Scrap passwords. But then what? How can you prove that you are the legitimate user of a digital identity if you do not use a password?
As a rule, we use the following sequence to log in:
By identification, you make it known who you are. Or in fact, you say which identity you will use for an information system or website. First, you say what your identity is or which identity you will use. There is no proof of identity. When I log in I can say that I am the king.
To prevent me being given the rights of the king, first I have to prove that I am the king. How do I do this? I tell the login function something that only the king can know – a password. Or something that only the king has, for example a ‘token’. Or else a physiological characteristic that is inherent to the king and that cannot be copied or forged.
Should the login function determine that I, as the person logging in, indeed have access to the proof that I am the king, then I will have the rights of the king. Easy. I have actually just talked about the different options. In our sector, we talk about:
The ultimate proof is a combination of knowledge and possession, or knowledge and biometry. This is strengthened authentication, two-factor (2FA) authentication or multi-factor authentication. In other words, a token with a pin code. Or a smartphone with a pin code. Or a token with pin code combined with a fingerprint. Or anything else…
In previous blogs, I have talked about the problems of passwords. But there is help: password management systems: tools in which you can save your passwords to sites. A password manager can both generate difficult passwords and manage them for you, so that you do not need to remember them or write them down. But you do need to protect the password manager with a master password. If you manage the tool’s master password well, you will only need to remember that one password. The tool will log in for you on the site you wish to visit. If done properly, the passwords are far safer than any password that you yourself could come up with.
And now it gets really exciting. Over the past few weeks, a discussion started on the Internet about how safe a password manager is. Is this type of solution safer than managing passwords yourself? And could there even be multi-factor authentication when using, for example, Google Authenticator (a text message code security function)? These questions are outlined on this blog.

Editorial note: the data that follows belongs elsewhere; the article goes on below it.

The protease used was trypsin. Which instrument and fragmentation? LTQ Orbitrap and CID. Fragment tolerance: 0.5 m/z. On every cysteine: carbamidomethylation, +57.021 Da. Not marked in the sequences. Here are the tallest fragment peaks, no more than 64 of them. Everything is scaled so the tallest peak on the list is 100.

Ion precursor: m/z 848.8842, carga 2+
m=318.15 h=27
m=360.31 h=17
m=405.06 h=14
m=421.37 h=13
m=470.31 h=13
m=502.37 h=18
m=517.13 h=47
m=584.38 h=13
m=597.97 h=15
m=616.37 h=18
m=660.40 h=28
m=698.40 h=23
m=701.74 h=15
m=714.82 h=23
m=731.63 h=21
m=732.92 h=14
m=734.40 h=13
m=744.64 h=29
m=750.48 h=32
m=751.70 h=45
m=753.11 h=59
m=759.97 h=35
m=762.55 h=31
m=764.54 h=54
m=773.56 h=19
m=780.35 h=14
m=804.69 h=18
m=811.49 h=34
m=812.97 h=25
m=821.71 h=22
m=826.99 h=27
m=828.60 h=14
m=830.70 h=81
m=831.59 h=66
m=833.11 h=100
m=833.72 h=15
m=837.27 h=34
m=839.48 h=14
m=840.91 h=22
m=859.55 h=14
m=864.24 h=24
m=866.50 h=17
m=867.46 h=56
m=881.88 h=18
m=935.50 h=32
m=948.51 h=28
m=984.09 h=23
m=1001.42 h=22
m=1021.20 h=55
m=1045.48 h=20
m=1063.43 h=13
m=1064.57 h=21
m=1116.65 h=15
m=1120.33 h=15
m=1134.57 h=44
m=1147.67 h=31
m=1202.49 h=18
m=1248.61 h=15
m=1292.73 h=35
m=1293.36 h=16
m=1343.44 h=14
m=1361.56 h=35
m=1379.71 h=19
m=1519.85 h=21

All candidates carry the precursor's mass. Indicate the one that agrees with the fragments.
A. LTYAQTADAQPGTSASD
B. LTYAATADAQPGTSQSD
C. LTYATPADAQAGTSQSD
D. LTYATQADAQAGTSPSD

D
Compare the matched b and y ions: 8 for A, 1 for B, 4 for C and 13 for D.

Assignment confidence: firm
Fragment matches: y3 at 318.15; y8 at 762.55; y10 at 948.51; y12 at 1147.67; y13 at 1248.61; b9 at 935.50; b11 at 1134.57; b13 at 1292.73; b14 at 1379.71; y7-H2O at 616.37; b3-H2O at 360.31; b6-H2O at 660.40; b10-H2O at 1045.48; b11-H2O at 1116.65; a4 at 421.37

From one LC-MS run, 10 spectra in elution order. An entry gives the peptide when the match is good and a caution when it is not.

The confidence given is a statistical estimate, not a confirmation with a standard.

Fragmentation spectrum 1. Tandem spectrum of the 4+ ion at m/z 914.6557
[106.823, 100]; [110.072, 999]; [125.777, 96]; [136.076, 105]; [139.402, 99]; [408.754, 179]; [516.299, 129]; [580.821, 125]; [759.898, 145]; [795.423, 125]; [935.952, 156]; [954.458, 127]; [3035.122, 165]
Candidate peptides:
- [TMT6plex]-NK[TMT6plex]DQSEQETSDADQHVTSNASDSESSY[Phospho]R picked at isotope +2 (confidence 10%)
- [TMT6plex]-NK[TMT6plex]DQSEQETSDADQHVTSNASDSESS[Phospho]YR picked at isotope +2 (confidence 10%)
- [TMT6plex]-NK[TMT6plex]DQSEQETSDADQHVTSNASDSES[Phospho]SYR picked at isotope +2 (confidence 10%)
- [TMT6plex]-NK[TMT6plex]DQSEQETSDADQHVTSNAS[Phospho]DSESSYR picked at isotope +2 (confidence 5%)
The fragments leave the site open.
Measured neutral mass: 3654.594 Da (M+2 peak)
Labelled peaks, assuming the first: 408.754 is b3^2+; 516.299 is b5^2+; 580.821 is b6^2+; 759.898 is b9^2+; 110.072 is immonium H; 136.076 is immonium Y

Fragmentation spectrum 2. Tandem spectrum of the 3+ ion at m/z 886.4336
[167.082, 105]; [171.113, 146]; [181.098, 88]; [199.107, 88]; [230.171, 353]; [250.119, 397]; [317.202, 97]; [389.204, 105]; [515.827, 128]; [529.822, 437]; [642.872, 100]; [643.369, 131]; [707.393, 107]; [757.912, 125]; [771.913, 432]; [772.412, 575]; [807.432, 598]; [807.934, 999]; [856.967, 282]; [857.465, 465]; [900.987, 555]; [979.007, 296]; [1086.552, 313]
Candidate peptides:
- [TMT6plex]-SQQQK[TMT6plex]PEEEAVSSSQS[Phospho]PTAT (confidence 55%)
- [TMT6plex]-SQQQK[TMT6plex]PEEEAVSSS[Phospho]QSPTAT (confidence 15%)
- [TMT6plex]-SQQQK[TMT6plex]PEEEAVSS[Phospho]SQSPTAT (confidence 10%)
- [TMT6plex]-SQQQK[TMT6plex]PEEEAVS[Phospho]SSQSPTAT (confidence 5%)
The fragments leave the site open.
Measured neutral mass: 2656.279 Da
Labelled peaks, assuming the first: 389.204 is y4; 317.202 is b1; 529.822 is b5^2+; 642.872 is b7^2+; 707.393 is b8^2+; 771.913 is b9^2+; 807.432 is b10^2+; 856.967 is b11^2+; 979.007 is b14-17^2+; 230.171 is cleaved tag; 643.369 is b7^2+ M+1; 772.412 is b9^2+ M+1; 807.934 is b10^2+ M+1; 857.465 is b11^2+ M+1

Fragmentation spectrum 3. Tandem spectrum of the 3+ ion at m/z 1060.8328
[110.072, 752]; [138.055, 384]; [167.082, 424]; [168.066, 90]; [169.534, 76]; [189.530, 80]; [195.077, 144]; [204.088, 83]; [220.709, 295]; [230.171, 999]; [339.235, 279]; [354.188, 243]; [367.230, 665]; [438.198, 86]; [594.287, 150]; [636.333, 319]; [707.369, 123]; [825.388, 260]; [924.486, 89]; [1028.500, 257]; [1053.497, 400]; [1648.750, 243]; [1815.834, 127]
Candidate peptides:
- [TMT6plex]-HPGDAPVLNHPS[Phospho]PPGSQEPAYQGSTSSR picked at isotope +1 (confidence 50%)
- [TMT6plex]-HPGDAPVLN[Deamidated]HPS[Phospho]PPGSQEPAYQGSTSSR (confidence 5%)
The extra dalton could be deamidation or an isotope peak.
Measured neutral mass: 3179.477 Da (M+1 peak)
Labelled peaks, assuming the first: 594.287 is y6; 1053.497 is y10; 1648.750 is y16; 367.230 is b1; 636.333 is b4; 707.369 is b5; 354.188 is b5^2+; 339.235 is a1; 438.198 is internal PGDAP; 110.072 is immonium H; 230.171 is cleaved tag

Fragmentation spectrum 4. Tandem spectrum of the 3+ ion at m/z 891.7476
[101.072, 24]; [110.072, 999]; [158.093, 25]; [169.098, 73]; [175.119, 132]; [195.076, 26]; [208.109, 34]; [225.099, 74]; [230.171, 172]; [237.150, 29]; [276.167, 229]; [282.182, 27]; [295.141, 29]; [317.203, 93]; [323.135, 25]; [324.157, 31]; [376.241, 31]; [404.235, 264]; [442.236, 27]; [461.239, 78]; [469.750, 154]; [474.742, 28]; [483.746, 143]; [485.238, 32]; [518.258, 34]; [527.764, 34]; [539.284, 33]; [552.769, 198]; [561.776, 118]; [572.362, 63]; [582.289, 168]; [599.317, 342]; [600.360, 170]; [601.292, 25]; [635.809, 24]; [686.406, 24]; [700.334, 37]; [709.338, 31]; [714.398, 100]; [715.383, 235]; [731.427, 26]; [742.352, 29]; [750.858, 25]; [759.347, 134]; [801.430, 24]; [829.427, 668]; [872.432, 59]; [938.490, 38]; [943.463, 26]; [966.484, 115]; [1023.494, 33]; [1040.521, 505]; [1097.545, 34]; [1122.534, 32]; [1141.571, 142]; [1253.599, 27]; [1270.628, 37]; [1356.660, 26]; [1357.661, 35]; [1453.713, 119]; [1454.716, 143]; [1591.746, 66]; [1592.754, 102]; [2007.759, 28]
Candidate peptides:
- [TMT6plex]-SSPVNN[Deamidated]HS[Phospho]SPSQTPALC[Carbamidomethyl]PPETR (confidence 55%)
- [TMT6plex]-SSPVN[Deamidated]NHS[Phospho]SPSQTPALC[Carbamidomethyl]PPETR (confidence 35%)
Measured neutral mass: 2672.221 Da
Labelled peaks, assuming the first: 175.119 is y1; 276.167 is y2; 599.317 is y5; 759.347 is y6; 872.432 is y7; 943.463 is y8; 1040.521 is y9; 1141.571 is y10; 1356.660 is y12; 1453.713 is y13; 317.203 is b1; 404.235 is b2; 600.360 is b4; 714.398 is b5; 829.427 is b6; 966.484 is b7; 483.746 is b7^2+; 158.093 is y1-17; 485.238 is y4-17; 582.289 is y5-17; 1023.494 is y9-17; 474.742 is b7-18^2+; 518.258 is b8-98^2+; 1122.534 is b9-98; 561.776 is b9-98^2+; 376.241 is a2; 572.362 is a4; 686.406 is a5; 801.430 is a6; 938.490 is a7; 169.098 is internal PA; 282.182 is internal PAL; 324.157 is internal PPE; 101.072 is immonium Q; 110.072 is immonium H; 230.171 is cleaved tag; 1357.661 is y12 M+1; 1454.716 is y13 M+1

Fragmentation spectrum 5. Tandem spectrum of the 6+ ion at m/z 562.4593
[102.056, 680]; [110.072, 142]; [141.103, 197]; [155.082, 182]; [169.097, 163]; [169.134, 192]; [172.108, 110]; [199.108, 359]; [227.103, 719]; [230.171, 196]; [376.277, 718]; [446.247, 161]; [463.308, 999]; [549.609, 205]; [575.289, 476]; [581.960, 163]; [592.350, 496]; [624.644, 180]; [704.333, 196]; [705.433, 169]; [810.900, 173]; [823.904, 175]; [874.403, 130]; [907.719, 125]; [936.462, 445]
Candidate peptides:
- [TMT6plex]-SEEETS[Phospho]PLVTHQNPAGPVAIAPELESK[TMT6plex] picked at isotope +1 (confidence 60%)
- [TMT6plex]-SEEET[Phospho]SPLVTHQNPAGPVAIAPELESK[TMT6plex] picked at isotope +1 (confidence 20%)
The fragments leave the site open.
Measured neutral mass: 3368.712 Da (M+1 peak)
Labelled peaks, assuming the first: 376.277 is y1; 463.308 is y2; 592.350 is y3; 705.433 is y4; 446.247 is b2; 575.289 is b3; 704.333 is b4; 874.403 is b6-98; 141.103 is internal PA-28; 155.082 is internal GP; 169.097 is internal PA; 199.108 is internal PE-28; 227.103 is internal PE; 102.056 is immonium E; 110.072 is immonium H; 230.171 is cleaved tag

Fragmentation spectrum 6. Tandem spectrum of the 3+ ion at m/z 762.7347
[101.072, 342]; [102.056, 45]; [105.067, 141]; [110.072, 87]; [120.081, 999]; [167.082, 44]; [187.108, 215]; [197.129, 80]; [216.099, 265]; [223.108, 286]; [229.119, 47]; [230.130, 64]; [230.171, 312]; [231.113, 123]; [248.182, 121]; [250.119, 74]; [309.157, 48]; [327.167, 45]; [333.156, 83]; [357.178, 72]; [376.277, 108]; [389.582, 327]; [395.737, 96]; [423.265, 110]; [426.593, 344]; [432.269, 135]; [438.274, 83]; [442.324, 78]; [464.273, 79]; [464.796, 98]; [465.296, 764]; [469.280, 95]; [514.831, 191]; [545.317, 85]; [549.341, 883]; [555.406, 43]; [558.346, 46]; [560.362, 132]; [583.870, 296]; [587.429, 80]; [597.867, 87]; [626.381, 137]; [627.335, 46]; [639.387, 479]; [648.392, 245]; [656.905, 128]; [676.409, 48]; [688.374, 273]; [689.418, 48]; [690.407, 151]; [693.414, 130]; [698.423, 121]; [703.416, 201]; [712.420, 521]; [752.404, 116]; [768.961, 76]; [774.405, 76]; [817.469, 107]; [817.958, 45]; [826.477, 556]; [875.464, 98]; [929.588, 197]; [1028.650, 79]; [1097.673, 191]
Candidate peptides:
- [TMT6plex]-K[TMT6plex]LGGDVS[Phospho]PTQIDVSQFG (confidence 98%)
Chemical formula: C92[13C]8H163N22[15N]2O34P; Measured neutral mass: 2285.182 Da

A discussion for aficionados also started on social media and is described in this blog by Nishant Kaushik. An interesting question is: when is 2FA really 2FA? And what if you unlock your password manager with an app?
If we go back to the basics, what, in essence, are the differences in security level of the three factors: know, have, are?
Copying and sharing
You can copy and share a password or something you know. It’s easy: just write down the password or give it to someone else. But in any case, it means that there is absolutely no guarantee that the person who knows the password of an account is also the original owner of that account. I am not talking about the actual user, as the original owner may of course always make his/her property available to others. Even if that is not permitted.
Possessing a piece of evidence gives you greater security about the legitimacy of the use of an identity. Not much more, but still a little more security. You can always give something you have to some else, but if it is properly secured, it cannot be copied so that only one person at a time can use that piece of evidence.
The latter piece of evidence is something that is inherent, that is, a part of the owner of the identity. We are talking about biometric characteristics such as fingerprints, iris patterns or voices. This type of evidence cannot be shared and it cannot be copied. At least, not without damaging the individual. If you have read the book ‘I am Pilgrim’ by Terry Hayes, you will know the consequences…
In short, in my view the discussion about 2FA may be interesting, but is less relevant for most environments. It is, in any case, a good discussion point and one that few people have even heard of.
As long as we work with passwords, the level of security will be mediocre. The use of a ‘determining factor’ as evidence, i.e., not something that you know, already delivers significant improvement. And sometimes an app (with a pin code) on a smartphone (which you already have) meets the demand.
Andre Koot (advisory board member IDnextplatform)